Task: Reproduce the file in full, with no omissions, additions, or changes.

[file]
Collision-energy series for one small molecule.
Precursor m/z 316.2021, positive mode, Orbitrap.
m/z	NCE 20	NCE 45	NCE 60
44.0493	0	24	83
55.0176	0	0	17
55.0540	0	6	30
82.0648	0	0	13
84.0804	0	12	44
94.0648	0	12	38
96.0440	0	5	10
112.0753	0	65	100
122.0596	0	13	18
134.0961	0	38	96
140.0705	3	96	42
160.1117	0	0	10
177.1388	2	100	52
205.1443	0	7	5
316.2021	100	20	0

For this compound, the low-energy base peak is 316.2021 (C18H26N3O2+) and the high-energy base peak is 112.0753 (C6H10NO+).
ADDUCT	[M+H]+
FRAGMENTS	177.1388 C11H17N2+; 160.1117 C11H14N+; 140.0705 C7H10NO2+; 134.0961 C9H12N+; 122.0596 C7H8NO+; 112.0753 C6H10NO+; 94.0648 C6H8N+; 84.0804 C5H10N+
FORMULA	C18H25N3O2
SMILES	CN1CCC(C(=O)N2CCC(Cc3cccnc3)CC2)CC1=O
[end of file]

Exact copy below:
Collision-energy series for one small molecule.
Precursor m/z 316.2021, positive mode, Orbitrap.
m/z	NCE 20	NCE 45	NCE 60
44.0493	0	24	83
55.0176	0	0	17
55.0540	0	6	30
82.0648	0	0	13
84.0804	0	12	44
94.0648	0	12	38
96.0440	0	5	10
112.0753	0	65	100
122.0596	0	13	18
134.0961	0	38	96
140.0705	3	96	42
160.1117	0	0	10
177.1388	2	100	52
205.1443	0	7	5
316.2021	100	20	0

For this compound, the low-energy base peak is 316.2021 (C18H26N3O2+) and the high-energy base peak is 112.0753 (C6H10NO+).
ADDUCT	[M+H]+
FRAGMENTS	177.1388 C11H17N2+; 160.1117 C11H14N+; 140.0705 C7H10NO2+; 134.0961 C9H12N+; 122.0596 C7H8NO+; 112.0753 C6H10NO+; 94.0648 C6H8N+; 84.0804 C5H10N+
FORMULA	C18H25N3O2
SMILES	CN1CCC(C(=O)N2CCC(Cc3cccnc3)CC2)CC1=O